Symptoms such as fatigue, weight loss, gastrointestinal or cardiovascular diseases, history of drug use, and abnormal laboratory values could suggest systemic conditions, including Peutz-Jeghers syndrome, Bandler syndrome, McCune-Albright syndrome, subungual melanoma, racial pigmentation, acquired immunodeficiency syndrome, and primary adrenal insufficiency.2 Peutz-Jeghers syndrome often presents with pigmentation of the lips and oral mucosa. However, intestinal polyps are also seen with Peutz-Jeghers syndrome; therefore, this disease can be ruled out with a normal colonoscopy and upper gastrointestinal endoscopy. Bandler syndrome includes hyperpigmented macules of the hands, fingernails, and oral mucosa that occur during infancy. This syndrome also includes vascular malformations in the intestine, which can cause significant bleeding. McCune-Albright syndrome includes precocious puberty and fibrous dysplasia. The condition may present with labial or genital pigmentation, but does not affect the nails.

Subungual melanoma or skin cancer should be ruled out with a punch biopsy. Racial pigmentation occurs more commonly in the ­gingiva and is seen in populations such as Asians and African Americans. Drug-induced pigmentation can occur with the use of certain medications, but this condition reverses after the patient discontinues the offending drugs.2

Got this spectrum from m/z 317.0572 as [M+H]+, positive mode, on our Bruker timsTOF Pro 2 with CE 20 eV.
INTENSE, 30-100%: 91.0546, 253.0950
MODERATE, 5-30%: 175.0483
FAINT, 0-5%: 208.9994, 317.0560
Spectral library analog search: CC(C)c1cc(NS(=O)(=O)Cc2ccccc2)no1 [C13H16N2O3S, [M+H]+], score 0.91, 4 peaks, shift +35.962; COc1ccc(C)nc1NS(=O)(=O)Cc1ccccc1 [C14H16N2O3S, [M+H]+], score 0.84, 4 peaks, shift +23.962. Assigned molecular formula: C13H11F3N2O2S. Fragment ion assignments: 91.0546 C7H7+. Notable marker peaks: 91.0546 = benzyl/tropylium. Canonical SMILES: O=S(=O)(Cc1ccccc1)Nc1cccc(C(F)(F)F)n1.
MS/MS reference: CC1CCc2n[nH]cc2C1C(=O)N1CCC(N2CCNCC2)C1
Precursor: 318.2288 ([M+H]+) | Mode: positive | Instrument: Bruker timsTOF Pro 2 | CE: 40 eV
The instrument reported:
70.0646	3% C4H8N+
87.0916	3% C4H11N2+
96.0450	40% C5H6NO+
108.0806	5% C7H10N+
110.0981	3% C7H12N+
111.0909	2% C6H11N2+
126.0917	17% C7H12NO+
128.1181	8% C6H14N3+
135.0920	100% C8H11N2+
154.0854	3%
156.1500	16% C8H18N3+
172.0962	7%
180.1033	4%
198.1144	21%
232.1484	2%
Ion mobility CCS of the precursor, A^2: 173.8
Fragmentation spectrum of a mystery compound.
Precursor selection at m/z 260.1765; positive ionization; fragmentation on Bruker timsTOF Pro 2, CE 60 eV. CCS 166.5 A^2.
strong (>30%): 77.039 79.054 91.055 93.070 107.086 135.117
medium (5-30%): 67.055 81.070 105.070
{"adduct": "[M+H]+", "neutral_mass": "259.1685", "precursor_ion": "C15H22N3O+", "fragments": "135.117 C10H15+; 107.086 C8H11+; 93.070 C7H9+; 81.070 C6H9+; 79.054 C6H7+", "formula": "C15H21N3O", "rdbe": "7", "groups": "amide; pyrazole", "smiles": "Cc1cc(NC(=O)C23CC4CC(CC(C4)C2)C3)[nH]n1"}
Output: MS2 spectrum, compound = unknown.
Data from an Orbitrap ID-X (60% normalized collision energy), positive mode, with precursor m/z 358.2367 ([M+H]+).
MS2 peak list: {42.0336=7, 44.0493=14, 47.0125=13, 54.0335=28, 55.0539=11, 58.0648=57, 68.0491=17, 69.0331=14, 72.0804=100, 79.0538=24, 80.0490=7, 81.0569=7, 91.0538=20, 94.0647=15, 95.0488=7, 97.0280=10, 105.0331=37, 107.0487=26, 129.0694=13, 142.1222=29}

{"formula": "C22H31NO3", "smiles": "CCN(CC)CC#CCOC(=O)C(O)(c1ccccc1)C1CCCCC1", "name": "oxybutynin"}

The patient in our case had an atypical presentation with involvement of not only his fingernails but also his toenails. There have been previous case reports of longitudinal striate on the toenails, including one report of a 77-year-old man with bilateral fingernail and toenail striate, macules on the proximal nail folds, and confluent brown hyperpigmented macules on the lips and mucosa that developed asymptomatically over 4 years.2,5,6 This patient had complete melanonychia of some of his toenails, along with longitudinal striate, demonstrating the importance of considering the breadth and variety of nail pigmentation in LHS.2